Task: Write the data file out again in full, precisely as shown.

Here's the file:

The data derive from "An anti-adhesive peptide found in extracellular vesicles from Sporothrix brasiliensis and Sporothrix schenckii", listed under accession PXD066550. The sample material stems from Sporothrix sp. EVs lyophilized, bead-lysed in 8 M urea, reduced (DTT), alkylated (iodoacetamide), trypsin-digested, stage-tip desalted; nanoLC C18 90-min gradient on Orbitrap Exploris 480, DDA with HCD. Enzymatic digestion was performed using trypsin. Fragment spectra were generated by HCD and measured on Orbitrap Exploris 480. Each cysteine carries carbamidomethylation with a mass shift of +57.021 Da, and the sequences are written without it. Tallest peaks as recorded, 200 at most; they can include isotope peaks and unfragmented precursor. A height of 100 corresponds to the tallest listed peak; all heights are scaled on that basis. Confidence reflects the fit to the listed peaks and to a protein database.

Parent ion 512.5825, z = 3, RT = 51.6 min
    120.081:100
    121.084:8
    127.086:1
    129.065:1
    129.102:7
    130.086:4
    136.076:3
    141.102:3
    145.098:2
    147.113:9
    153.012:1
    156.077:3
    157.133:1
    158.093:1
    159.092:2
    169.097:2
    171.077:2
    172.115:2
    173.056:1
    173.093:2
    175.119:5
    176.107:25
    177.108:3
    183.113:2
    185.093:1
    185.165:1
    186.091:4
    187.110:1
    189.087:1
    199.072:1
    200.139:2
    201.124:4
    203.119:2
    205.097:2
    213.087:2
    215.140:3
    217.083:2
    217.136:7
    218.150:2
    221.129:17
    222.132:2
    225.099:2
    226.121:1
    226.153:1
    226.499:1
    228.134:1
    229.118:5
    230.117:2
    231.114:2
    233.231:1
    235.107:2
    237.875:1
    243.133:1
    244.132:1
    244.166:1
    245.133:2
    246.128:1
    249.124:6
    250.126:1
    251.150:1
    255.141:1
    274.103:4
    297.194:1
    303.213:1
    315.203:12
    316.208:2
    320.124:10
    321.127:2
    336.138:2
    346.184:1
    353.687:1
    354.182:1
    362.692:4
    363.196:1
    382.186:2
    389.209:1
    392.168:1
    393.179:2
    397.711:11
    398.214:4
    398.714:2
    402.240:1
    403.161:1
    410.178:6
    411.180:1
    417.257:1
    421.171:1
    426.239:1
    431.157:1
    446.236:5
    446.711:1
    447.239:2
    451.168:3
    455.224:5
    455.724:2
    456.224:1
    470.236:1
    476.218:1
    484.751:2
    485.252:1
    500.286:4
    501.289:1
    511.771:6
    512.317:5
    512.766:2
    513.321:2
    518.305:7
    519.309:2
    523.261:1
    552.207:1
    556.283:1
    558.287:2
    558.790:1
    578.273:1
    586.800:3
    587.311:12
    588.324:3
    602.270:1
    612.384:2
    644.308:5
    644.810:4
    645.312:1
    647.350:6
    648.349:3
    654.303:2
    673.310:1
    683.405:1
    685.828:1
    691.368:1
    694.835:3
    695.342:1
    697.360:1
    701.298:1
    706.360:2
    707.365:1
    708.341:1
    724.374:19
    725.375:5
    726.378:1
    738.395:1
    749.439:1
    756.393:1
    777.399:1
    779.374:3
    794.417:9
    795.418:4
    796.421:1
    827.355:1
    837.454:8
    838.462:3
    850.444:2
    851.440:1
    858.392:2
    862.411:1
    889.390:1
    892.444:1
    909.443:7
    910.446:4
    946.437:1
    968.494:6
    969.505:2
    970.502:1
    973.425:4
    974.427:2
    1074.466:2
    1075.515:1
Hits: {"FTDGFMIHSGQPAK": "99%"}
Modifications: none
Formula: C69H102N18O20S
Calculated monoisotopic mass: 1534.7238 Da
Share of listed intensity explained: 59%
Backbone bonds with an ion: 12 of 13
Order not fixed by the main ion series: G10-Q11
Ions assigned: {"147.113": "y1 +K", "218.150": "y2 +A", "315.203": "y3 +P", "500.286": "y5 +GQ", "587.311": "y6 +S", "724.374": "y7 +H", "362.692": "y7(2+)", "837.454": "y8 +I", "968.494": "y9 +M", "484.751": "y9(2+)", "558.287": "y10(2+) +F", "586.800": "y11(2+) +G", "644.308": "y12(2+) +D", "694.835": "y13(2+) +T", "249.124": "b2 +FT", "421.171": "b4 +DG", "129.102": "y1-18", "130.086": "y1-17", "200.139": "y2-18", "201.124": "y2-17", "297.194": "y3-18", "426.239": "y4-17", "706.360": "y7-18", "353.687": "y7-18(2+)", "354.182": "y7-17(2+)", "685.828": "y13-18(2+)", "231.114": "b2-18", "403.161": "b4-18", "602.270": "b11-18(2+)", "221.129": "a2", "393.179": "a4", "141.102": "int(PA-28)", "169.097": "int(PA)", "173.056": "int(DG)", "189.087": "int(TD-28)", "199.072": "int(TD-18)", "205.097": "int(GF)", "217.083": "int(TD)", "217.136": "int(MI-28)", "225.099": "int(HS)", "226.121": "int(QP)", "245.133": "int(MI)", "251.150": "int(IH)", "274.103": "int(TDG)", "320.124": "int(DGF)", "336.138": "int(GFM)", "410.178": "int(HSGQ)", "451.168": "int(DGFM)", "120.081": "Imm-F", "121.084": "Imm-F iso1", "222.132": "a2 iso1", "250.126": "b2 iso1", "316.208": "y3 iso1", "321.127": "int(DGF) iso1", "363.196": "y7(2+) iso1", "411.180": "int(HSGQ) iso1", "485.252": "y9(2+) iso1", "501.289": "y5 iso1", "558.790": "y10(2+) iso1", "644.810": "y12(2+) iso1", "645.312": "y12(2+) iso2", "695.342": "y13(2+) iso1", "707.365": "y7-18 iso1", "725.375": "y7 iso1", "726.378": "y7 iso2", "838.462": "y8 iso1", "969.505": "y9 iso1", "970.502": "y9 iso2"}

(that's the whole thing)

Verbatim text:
The data derive from "An anti-adhesive peptide found in extracellular vesicles from Sporothrix brasiliensis and Sporothrix schenckii", listed under accession PXD066550. The sample material stems from Sporothrix sp. EVs lyophilized, bead-lysed in 8 M urea, reduced (DTT), alkylated (iodoacetamide), trypsin-digested, stage-tip desalted; nanoLC C18 90-min gradient on Orbitrap Exploris 480, DDA with HCD. Enzymatic digestion was performed using trypsin. Fragment spectra were generated by HCD and measured on Orbitrap Exploris 480. Each cysteine carries carbamidomethylation with a mass shift of +57.021 Da, and the sequences are written without it. Tallest peaks as recorded, 200 at most; they can include isotope peaks and unfragmented precursor. A height of 100 corresponds to the tallest listed peak; all heights are scaled on that basis. Confidence reflects the fit to the listed peaks and to a protein database.

Parent ion 512.5825, z = 3, RT = 51.6 min
    120.081:100
    121.084:8
    127.086:1
    129.065:1
    129.102:7
    130.086:4
    136.076:3
    141.102:3
    145.098:2
    147.113:9
    153.012:1
    156.077:3
    157.133:1
    158.093:1
    159.092:2
    169.097:2
    171.077:2
    172.115:2
    173.056:1
    173.093:2
    175.119:5
    176.107:25
    177.108:3
    183.113:2
    185.093:1
    185.165:1
    186.091:4
    187.110:1
    189.087:1
    199.072:1
    200.139:2
    201.124:4
    203.119:2
    205.097:2
    213.087:2
    215.140:3
    217.083:2
    217.136:7
    218.150:2
    221.129:17
    222.132:2
    225.099:2
    226.121:1
    226.153:1
    226.499:1
    228.134:1
    229.118:5
    230.117:2
    231.114:2
    233.231:1
    235.107:2
    237.875:1
    243.133:1
    244.132:1
    244.166:1
    245.133:2
    246.128:1
    249.124:6
    250.126:1
    251.150:1
    255.141:1
    274.103:4
    297.194:1
    303.213:1
    315.203:12
    316.208:2
    320.124:10
    321.127:2
    336.138:2
    346.184:1
    353.687:1
    354.182:1
    362.692:4
    363.196:1
    382.186:2
    389.209:1
    392.168:1
    393.179:2
    397.711:11
    398.214:4
    398.714:2
    402.240:1
    403.161:1
    410.178:6
    411.180:1
    417.257:1
    421.171:1
    426.239:1
    431.157:1
    446.236:5
    446.711:1
    447.239:2
    451.168:3
    455.224:5
    455.724:2
    456.224:1
    470.236:1
    476.218:1
    484.751:2
    485.252:1
    500.286:4
    501.289:1
    511.771:6
    512.317:5
    512.766:2
    513.321:2
    518.305:7
    519.309:2
    523.261:1
    552.207:1
    556.283:1
    558.287:2
    558.790:1
    578.273:1
    586.800:3
    587.311:12
    588.324:3
    602.270:1
    612.384:2
    644.308:5
    644.810:4
    645.312:1
    647.350:6
    648.349:3
    654.303:2
    673.310:1
    683.405:1
    685.828:1
    691.368:1
    694.835:3
    695.342:1
    697.360:1
    701.298:1
    706.360:2
    707.365:1
    708.341:1
    724.374:19
    725.375:5
    726.378:1
    738.395:1
    749.439:1
    756.393:1
    777.399:1
    779.374:3
    794.417:9
    795.418:4
    796.421:1
    827.355:1
    837.454:8
    838.462:3
    850.444:2
    851.440:1
    858.392:2
    862.411:1
    889.390:1
    892.444:1
    909.443:7
    910.446:4
    946.437:1
    968.494:6
    969.505:2
    970.502:1
    973.425:4
    974.427:2
    1074.466:2
    1075.515:1
Hits: {"FTDGFMIHSGQPAK": "99%"}
Modifications: none
Formula: C69H102N18O20S
Calculated monoisotopic mass: 1534.7238 Da
Share of listed intensity explained: 59%
Backbone bonds with an ion: 12 of 13
Order not fixed by the main ion series: G10-Q11
Ions assigned: {"147.113": "y1 +K", "218.150": "y2 +A", "315.203": "y3 +P", "500.286": "y5 +GQ", "587.311": "y6 +S", "724.374": "y7 +H", "362.692": "y7(2+)", "837.454": "y8 +I", "968.494": "y9 +M", "484.751": "y9(2+)", "558.287": "y10(2+) +F", "586.800": "y11(2+) +G", "644.308": "y12(2+) +D", "694.835": "y13(2+) +T", "249.124": "b2 +FT", "421.171": "b4 +DG", "129.102": "y1-18", "130.086": "y1-17", "200.139": "y2-18", "201.124": "y2-17", "297.194": "y3-18", "426.239": "y4-17", "706.360": "y7-18", "353.687": "y7-18(2+)", "354.182": "y7-17(2+)", "685.828": "y13-18(2+)", "231.114": "b2-18", "403.161": "b4-18", "602.270": "b11-18(2+)", "221.129": "a2", "393.179": "a4", "141.102": "int(PA-28)", "169.097": "int(PA)", "173.056": "int(DG)", "189.087": "int(TD-28)", "199.072": "int(TD-18)", "205.097": "int(GF)", "217.083": "int(TD)", "217.136": "int(MI-28)", "225.099": "int(HS)", "226.121": "int(QP)", "245.133": "int(MI)", "251.150": "int(IH)", "274.103": "int(TDG)", "320.124": "int(DGF)", "336.138": "int(GFM)", "410.178": "int(HSGQ)", "451.168": "int(DGFM)", "120.081": "Imm-F", "121.084": "Imm-F iso1", "222.132": "a2 iso1", "250.126": "b2 iso1", "316.208": "y3 iso1", "321.127": "int(DGF) iso1", "363.196": "y7(2+) iso1", "411.180": "int(HSGQ) iso1", "485.252": "y9(2+) iso1", "501.289": "y5 iso1", "558.790": "y10(2+) iso1", "644.810": "y12(2+) iso1", "645.312": "y12(2+) iso2", "695.342": "y13(2+) iso1", "707.365": "y7-18 iso1", "725.375": "y7 iso1", "726.378": "y7 iso2", "838.462": "y8 iso1", "969.505": "y9 iso1", "970.502": "y9 iso2"}